Parashat Korach                                                       

Dear Friends,


This week’s Torah portion is parashat Korach, and it describes the greatest rebellion against the leadership of Moses and Aaron, one that the text tells us G-d put down in the most definitive manner possible. Upon reading that the leaders of this rebellion, Korach, Datah, and Aviram, and their families, were executed by being swallowed up by the ground breaking open under their feet, and that their 250 followers then died in an all-consuming flame, we might think twice before rebelling or even arguing.

But our tradition tells us that there are correct arguments and disagreements just as there are wrong-headed ones. In the Mishnah, Pirkei Avot 5:17, we read “Any dispute that is for the sake of Heaven is destined to endure; one that is not for the sake of Heaven is not destined to endure. Which is a dispute that is for the sake of Heaven? The dispute(s) between Hillel and Shammai. Which is a dispute that is not for the sake of Heaven? The dispute of Korach and all his company.”

Hillel and Shammai were rabbis whose conflicts over what should be Jewish law were epic – each had legions of followers, and it was Hillel whose decisions predominate in our tradition. And yet, their disputes never became rancorous; in fact, we read that their families married with each other. And why did matters remain civil, even cordial, between them? Because neither sought self-aggrandizement – not fame nor riches nor power – but rather they both sought the truth, the correct interpretation of Jewish law. Their mahloket, their dispute, is destined to continue, therefore, because the search for truth is our eternal pursuit.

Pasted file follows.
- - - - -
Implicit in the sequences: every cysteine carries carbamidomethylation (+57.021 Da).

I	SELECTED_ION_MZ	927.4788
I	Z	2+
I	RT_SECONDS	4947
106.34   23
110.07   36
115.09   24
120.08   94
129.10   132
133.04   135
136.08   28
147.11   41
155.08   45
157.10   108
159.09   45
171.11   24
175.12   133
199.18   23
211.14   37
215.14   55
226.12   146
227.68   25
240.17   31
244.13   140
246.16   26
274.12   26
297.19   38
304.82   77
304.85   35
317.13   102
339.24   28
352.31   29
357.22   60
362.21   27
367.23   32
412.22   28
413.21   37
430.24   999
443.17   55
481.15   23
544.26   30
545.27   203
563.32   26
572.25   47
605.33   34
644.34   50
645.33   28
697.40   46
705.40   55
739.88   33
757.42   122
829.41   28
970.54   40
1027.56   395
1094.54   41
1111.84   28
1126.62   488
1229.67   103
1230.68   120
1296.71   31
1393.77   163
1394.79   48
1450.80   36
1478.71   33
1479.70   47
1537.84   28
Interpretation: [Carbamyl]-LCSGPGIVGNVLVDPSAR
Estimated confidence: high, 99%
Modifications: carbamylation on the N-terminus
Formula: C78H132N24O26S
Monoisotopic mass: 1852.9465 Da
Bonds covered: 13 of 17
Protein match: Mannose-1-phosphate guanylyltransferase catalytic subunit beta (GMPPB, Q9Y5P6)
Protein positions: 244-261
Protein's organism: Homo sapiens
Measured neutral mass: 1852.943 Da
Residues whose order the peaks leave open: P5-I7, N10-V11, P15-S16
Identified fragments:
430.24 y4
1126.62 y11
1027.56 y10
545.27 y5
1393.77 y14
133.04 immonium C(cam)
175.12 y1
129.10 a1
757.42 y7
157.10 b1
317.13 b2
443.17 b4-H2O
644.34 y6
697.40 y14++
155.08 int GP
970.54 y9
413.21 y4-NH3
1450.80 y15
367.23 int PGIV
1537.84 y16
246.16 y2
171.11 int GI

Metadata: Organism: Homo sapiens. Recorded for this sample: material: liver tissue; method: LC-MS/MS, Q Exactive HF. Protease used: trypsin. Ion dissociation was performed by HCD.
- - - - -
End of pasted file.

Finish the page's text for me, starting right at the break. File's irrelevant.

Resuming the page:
The word and the concept “Resist!” resonate today, and indeed there is much to resist in our current and very troubled political environment. How do we do so in such a way that our efforts are “l’shem shamayim” – for the sake of heaven? Taking our cues from Hillel and Shammai, we can start by concentrating on issues, not personalities, as difficult as that is these days. When we resort to nothing but ad hominem attacks to make our points, we abandon the search for higher truths. However, we are often thwarted in our attempts to not make arguments personal by engaging in a battle in which the other side does not share our values – when you are constantly being personally attacked, it is nearly impossible, and perhaps not even advisable, to keep your arguments completely issues-oriented.

I have no magic bullet to apply to our difficult situation, but I believe that we must try, despite all opposition, to do what is right and in every way we possibly can to seek justice and equity for all members of society. We might need to leave the rest in G-d’s hands. We can’t expect the ground to open up and swallow our opponents, but we can hope and pray that somehow, with our maximum effort, good will eventually win the day.

Shabbat Shalom!